In a fourth embodiment of the invention, the ECL includes a base label and an overlaminate that deform at different rates, so that together within the mold—where they are subjected to different temperatures—they deform at a uniform rate. For example, the base layer may be constructed from a thermoplastic that deforms due to heat at a rate faster than that at which the overlaminate material deforms. In this manner, the rates of deformation of the base layer and the overlaminate material are synchronized according to the levels of heat to which they are subjected. Accordingly, the ECL can be used in an in-mold process without unacceptable deformation of the ECL.
These and other objects, advantages, and features of the invention will be more readily understood and appreciated by reference to the detailed description of the preferred embodiment and drawings.
FIG. 1 is a sectional view of an expanded content label of the present invention;
FIG. 2 is a top plan view of the expanded content label;
FIG. 3 is a diagrammatic perspective of the label being placed in a mold; and
FIG. 4 is a sectional view of a blow mold and a labeled article therein.
A preferred embodiment of the expanded content label (ECL) of the present invention is illustrated in FIGS. 1 and 2, and generally designated 10. The label includes a base layer or substrate 12, a booklet 18 adjacent the base, and a protective overlaminate or cover 16 releasably adhered to either or both of the booklet and the base. Preferably, the base layer 12, and the overlaminate 16 are constructed of paper. Alternatively, these items may be constructed of plastic or other suitable material.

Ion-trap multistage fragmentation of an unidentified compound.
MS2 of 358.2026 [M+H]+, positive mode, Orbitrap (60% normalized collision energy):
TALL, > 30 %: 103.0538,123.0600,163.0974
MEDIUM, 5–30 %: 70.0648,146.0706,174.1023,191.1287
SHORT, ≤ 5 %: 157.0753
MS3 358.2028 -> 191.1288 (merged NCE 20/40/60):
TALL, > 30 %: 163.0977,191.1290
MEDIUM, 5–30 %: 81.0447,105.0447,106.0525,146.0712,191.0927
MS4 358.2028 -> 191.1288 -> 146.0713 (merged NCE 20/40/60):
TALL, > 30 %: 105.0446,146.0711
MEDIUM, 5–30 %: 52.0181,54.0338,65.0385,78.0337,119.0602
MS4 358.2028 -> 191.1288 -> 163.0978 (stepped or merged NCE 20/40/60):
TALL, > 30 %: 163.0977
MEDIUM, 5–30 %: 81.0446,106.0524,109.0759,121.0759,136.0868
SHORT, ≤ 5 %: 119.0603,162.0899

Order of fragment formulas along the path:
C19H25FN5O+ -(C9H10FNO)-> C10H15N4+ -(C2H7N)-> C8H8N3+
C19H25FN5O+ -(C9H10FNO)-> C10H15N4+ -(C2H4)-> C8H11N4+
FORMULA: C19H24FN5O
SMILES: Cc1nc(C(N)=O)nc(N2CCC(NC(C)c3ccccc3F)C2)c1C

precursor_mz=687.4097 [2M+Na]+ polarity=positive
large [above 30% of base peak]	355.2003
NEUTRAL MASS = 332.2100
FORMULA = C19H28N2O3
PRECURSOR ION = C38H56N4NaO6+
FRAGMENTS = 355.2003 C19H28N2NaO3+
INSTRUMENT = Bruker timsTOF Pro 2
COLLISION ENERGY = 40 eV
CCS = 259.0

The base 12 includes a linerless heat sensitive adhesive layer 14 on its undersurface. Preferably, the base 12, and the overlaminate 16 are constructed of the same material. The adhesive layer 14 may be applied to the base 12, in a variety of manners and patterns, as will be appreciated by those skilled in the art. The adhesive layer 14 is preferably made from adhesives that are responsive or activated by heat.
In alternative thermoplastic embodiments, the base layer 12 is constructed so that it is deformed by heat more effectively than the overlaminate 16 is deformed by heat, particularly in a blow mold process.
In the preferred embodiment, the booklet 18, is generally rectangular and formed as a number of pages or panels of paper or plastic stacked in an overlying relationship. The booklet 18 may be also adhered to the base layer 12 with adhesive 19, which may be opened like the pages of a book, folded open like a foldout map, or any configuration that makes viewing of the information convenient.
The overlaminate 16 overlays the booklet 18 uniformly and closely to avoid the entrapment of any substantial amount of air between the overlaminate layer 16 and the booklet 18. The absence of air pockets prevents substantial distortion or destruction of the expanded content label during the application of heat thereto in an in-mold labeling process. For example, if there were large air pockets adjacent the booklet 18, during the application of heat, these air pockets would expand, and potentially cause the overlaminate layer 16, to be disengaged from the base.
The apparatus and method of applying ECLs to articles in an in-mold labeling process is generally illustrated in FIGS. 3 and 4. Generally included in the apparatus is a label supplying machine (not shown), a transfer device 14, and a blow mold 50. The label supplying machine may be any conventional roll or magazine supplier.
The transfer device 40 is a pick and place device including a suction cup 44 mounted at the end of a telescoping tube 46, the opposite end of the tube 46 is mounted to a pivot 48. As an alternative to a telescoping tube 46, pivot 48 may be mounted to suitable machinery which moves the pivot suction cup toward and away from the molding device 50.
As depicted in FIG. 4, the blow mold 50 includes first mold half 51 formed with a recess 52. The recess of the first mold half 50 mates with a recess of a second mold half 53 to form a cavity in which the container or article will be molded. The surface 54 of the mold recess 52 is provided with several vacuum holes 56. Vacuum holes 56 are disposed over the area of the recess in correspondence with the portion of the molded article to which the label will be adhered. A suitable source of vacuum is connected to the vacuum holes 56. Pressurized gas is supplied through tube 60.